The set of limit points is closed

  • Thread starter R.P.F.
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Homework Statement


L is the set of limit point of A in the real space, prove that L is closed.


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The Attempt at a Solution


L may or may not have limit points. If L does not have limit points, then it's obviously closed.

If L has limit points, the let l be a limit points of L. => exists x in L such that x is in the [tex]\frac{\epsilon}{2}[/tex] neighborhood of l and x[tex]\neq[/tex]l
x is a limit point of A => exists a in A such that a is in the [tex]\frac{\epsilon}{2}[/tex] neighborhood of x and a[tex]\neq[/tex]x
a is in the [tex]\epsilon[/tex] neighborhood of l. The problem is, how do i show that a[tex]\neq[/tex]l?

Thanks!
 

Answers and Replies

  • #2
tiny-tim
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Hi R.P.F.! :smile:

(have an epsilon: ε :wink:)

Hint: try it with ε = 1/n, for all values of n. :wink:
 
  • #3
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Alternative suggestion: what about proving that the complement of L is open? Wouldn't it be easier?
 
  • #4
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Hi R.P.F.! :smile:

(have an epsilon: ε :wink:)

Hint: try it with ε = 1/n, for all values of n. :wink:
Hi. But aren't we supposed to prove this for every epsilon?
 
  • #5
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Alternative suggestion: what about proving that the complement of L is open? Wouldn't it be easier?
I don't see how this could me easier..hints?
 
  • #6
tiny-tim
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Hi. But aren't we supposed to prove this for every epsilon?
I'm thinking of a slightly different method to the one you're thinking of (which I think doesn't work).

What can you get if you do it for every n? :smile:
 
  • #7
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I don't see how this could me easier..hints?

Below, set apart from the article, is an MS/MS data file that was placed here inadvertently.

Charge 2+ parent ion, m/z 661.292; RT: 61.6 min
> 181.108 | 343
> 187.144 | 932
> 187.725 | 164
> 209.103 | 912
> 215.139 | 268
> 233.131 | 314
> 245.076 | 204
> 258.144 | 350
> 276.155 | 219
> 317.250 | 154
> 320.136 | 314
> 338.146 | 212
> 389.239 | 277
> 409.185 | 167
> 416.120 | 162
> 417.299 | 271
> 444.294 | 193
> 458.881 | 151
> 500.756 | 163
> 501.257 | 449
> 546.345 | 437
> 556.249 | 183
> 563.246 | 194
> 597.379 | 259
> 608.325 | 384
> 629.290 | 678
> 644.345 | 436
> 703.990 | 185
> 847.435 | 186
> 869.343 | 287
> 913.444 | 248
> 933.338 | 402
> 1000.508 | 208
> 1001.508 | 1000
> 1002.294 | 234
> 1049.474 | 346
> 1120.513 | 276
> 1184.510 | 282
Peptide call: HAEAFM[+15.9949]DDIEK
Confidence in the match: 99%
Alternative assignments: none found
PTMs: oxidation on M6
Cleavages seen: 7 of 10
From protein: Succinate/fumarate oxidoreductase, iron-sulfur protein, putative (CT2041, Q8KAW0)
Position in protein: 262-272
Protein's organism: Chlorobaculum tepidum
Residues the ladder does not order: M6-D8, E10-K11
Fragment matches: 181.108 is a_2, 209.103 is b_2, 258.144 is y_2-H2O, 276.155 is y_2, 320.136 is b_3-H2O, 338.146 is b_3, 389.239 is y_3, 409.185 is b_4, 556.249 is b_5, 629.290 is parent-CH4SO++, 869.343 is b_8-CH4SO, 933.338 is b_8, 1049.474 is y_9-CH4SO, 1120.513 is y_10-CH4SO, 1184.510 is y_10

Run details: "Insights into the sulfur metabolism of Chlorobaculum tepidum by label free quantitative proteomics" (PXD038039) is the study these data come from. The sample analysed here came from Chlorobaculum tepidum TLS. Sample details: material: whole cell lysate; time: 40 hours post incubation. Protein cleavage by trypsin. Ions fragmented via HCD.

Let M be the complement of L. You want to prove that M is open. A point is in M if there is a neighborhood U of x that does not contain any point of A except perhaps x itself. Can we show that none of the points in U can be a limit point of A? Or, if you wish, take epsilon/2 of this neighborhood. It's seems to me that it will work.
 
  • #8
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Let M be the complement of L. You want to prove that M is open. A point is in M if there is a neighborhood U of x that does not contain any point of A except perhaps x itself. Can we show that none of the points in U can be a limit point of A? Or, if you wish, take epsilon/2 of this neighborhood. It's seems to me that it will work.
Yes it does work. I just wrote up the proof. Thank you!
 
  • #9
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I'm thinking of a slightly different method to the one you're thinking of (which I think doesn't work).

What can you get if you do it for every n? :smile:
So you mean if we do this for every n then we can use the Archimedian property to show it works for every epsilon?
 
  • #10
tiny-tim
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wot's the Archimedian property? :redface:
 
  • #11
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wot's the Archimedian property? :redface:
Sorry it should be Archimedean property: For every [tex]r \in R[/tex], there exists [tex]n \in N[/tex] s.t. r>1/n.
 
  • #12
tiny-tim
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ahh!

in that cases, no, nothing to do with the Archimedean property

hint: for each ε = 1/n, you should get a point xn

carry on from there :smile:
 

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